Your Turn

Written in the early 1970's

by Jeanne Belovitch

The Supreme court's decision to uphold the nation's military draft law, rejecting arguments that it is unconstitutional because it applies to men and not women means far more than the cheers and laments we're hearing from its proponents and opponents.

As newspapers reported, ERA opponent Phyllis Schlafly said about the ruling, "A tremendous victory...We are confident that Americans will always stand ready and willing to protect their wives, sweethearts, mothers and daughters." Now President Eleanor Smeal said,"We believe it a tragedy. The decision says women can be discriminated against...perpetuating the myth in this country that all men are better than all women."

Regardless of whether the decision is constitutional or it is discriminatory in nature, the court's word is an affirmation for a waring world, not for a loving and peaceful one. The pursuit of war always has been a man's game. So the question that needs answering is: Why do men go to war and want their women to stay home?

It seems to me that the bottom line of war is property. Men go to war to protect the property they have acquired or to get more of it. (Women don't own much property, except in conjunction with their husbands.) Getting more property involves seizing unoccupied territories with no ownership claims, or taking someone else's property, which can eventually lead to war.

Phyllis Schlafly is absolutely correct when she calls the Supreme Court's ruling "a tremendous victory" and puts faith in "American men to stand ready and willing to protect the wives, sweethearts, mothers and daughters." Her sentiments, however, bring us back to the original question" Why do men go to war and want their women home?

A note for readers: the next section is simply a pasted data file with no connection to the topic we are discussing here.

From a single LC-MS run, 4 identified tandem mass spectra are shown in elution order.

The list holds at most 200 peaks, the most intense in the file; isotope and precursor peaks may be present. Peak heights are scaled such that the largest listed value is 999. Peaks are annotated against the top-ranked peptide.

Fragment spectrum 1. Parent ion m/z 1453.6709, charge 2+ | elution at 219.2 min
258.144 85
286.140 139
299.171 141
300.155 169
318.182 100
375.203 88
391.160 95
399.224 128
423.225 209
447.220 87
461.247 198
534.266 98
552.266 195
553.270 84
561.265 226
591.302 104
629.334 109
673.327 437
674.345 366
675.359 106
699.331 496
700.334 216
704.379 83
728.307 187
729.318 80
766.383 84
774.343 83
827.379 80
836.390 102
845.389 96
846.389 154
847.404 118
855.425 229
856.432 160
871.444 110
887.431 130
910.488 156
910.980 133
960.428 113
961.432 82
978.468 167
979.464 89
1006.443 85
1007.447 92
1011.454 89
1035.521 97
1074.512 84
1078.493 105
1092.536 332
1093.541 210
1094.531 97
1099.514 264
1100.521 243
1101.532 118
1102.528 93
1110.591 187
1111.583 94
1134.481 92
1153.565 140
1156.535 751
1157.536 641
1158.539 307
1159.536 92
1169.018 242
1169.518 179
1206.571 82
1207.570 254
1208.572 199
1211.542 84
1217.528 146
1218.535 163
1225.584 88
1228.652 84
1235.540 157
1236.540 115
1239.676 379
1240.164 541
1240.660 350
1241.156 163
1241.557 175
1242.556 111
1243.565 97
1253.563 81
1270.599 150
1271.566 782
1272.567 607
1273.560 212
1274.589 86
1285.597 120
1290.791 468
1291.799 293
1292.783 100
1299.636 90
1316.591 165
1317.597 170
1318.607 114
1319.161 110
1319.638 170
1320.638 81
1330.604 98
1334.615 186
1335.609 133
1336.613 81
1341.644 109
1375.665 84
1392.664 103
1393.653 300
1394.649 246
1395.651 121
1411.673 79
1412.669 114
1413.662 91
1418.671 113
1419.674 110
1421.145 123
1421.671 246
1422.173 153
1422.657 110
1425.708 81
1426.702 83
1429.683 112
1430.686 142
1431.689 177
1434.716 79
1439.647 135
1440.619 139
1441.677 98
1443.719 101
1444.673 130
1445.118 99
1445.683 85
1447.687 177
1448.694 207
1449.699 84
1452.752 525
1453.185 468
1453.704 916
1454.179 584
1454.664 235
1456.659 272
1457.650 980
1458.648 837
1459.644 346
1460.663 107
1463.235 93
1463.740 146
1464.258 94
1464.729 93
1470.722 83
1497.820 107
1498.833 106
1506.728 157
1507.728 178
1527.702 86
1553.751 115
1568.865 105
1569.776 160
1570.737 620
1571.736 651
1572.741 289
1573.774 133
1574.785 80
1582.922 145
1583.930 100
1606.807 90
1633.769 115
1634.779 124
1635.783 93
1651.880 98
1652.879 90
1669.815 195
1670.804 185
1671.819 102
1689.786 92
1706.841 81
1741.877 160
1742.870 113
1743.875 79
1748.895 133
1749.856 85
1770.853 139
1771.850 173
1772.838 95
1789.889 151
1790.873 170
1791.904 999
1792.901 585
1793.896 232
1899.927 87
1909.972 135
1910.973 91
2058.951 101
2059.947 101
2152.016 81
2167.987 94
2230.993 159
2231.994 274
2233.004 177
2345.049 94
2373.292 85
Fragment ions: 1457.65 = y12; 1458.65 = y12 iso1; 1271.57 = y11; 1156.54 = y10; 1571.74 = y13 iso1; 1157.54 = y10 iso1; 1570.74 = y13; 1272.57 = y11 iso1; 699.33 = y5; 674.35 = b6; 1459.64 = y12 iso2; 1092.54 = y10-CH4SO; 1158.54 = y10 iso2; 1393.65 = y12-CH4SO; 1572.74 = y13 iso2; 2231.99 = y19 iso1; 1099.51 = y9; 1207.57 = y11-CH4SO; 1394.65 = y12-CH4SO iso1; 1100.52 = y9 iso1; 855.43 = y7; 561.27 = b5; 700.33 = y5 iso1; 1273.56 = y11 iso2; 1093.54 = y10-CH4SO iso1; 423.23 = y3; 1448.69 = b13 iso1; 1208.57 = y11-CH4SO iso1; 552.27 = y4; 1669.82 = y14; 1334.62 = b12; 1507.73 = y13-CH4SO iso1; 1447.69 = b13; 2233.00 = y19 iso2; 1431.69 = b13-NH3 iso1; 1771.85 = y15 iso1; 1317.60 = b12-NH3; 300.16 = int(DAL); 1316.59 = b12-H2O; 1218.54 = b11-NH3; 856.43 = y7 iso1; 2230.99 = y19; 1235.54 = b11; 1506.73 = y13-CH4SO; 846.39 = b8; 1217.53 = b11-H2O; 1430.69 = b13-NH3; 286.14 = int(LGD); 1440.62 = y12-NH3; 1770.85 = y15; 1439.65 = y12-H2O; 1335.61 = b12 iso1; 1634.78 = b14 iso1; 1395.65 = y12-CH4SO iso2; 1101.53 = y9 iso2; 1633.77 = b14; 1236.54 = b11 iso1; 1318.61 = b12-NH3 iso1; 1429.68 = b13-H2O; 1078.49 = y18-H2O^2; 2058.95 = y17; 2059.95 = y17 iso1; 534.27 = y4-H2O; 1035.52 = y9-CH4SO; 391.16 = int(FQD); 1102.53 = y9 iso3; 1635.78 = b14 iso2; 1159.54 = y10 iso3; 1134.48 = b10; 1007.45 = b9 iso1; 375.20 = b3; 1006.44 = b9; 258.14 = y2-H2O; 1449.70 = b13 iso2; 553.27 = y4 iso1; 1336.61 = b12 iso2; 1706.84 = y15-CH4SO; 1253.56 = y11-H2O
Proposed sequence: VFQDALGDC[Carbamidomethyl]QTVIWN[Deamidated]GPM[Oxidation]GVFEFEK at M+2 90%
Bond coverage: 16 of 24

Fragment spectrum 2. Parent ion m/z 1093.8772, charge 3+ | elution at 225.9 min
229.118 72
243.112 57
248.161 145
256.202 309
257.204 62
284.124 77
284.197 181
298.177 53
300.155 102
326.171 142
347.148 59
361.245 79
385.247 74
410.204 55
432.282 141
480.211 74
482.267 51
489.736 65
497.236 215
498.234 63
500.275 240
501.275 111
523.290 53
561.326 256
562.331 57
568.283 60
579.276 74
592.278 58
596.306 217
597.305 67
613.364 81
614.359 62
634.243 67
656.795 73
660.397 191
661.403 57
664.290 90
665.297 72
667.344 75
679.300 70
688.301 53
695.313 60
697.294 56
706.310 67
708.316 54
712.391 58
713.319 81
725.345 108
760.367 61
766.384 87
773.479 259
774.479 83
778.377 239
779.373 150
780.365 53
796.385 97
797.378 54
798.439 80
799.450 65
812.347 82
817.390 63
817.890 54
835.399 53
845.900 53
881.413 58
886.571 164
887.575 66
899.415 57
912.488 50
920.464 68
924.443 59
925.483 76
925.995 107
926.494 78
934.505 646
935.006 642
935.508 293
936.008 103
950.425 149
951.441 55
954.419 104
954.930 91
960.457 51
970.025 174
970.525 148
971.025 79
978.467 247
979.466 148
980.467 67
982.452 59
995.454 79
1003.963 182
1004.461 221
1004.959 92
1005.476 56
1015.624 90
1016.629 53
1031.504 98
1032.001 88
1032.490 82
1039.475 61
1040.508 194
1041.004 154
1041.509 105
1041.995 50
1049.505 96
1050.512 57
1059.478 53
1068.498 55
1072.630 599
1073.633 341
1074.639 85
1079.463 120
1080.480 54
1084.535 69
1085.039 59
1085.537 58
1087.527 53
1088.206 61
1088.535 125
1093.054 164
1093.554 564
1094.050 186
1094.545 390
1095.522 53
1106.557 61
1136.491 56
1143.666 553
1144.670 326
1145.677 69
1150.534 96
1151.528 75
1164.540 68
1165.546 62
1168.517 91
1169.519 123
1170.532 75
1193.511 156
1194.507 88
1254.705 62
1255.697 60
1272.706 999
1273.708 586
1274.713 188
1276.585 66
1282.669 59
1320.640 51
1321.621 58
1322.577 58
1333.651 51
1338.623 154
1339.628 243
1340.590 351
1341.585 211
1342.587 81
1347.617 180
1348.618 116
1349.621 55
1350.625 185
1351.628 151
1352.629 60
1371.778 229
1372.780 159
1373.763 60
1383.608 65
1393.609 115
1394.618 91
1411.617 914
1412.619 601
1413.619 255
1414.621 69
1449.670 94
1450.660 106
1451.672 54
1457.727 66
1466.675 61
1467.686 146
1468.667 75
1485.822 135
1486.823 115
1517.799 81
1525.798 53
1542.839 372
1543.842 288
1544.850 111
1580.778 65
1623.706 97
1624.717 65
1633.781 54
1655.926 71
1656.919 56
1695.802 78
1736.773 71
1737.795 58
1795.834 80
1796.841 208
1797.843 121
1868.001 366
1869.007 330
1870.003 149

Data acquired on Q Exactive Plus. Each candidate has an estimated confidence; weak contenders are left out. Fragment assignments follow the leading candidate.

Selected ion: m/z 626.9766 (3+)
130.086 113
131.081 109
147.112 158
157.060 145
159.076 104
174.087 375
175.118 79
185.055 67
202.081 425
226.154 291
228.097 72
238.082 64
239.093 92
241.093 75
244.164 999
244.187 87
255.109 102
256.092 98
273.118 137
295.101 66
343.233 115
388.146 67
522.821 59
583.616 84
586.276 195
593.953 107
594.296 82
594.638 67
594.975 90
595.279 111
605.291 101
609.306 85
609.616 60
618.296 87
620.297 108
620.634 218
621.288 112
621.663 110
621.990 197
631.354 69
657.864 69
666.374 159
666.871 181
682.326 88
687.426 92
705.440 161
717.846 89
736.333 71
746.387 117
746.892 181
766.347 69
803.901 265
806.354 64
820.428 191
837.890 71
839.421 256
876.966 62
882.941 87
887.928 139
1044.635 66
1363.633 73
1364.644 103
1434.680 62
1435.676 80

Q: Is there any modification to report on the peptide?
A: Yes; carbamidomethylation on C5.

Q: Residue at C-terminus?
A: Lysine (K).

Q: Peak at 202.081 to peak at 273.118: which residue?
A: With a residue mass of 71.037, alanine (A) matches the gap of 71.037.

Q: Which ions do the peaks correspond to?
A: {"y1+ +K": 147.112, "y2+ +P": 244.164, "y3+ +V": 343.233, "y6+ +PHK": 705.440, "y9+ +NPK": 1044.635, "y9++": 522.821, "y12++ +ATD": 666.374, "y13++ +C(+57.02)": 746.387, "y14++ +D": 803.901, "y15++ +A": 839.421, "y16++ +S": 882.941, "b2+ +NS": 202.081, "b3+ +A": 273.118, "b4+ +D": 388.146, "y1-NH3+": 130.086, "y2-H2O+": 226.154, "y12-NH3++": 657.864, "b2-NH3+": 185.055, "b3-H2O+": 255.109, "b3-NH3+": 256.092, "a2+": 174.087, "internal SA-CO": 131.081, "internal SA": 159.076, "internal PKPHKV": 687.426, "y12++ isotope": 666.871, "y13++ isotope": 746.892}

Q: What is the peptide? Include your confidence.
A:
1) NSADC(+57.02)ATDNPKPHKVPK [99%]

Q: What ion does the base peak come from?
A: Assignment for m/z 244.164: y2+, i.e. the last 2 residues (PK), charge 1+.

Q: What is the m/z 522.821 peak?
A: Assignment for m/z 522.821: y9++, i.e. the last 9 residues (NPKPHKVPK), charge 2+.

The answer is simple and obvious. Most men consider women property. Women are part of the property package men have been living, working and dying for single handedly until recently.

Thank you, but you don't have to do all that for us. We are your partners, not your property package that Eleanor Smeal knows perpetuates the myth that all men are better than all women.

And when women are made to stay at home by law, this legislation keeps the game of war as well as the supremacy of men intact. Women at home is a rule in the game that must be upheld. The Supreme Court's decision verifies the importance of this prerequisite.

When the rule falls, however, the war game will begin to erode, bringing a new way of viewing the world and what we want for ourselves and generations to come. When women are drafted for war, men and women alike will be forced to acknowledge how they view themselves, their mate, property, ownership and all mankind.

And with women actually participating in a war, on the battlefield or in auxiliary positions, men will again be forced to jump another mental hurdle because the women---the property---they traditionally have protected by keeping at home will be fighting that war with them.

The girlie posters on the barrack's wall won't have the same meaning. And the letters from wives, sweethearts and sisters won't come in the same abundance since they will be in the war, too. Traditionally during war, men have gained comfort and strength knowing that their women were at home waiting for their arrival and praying for their safety.

With women along side the men can't escape asking themselves, "What are we here for, everyone's in the war and no one at home?" Why do men war?

Source: The Boston Herald, Boston, MA;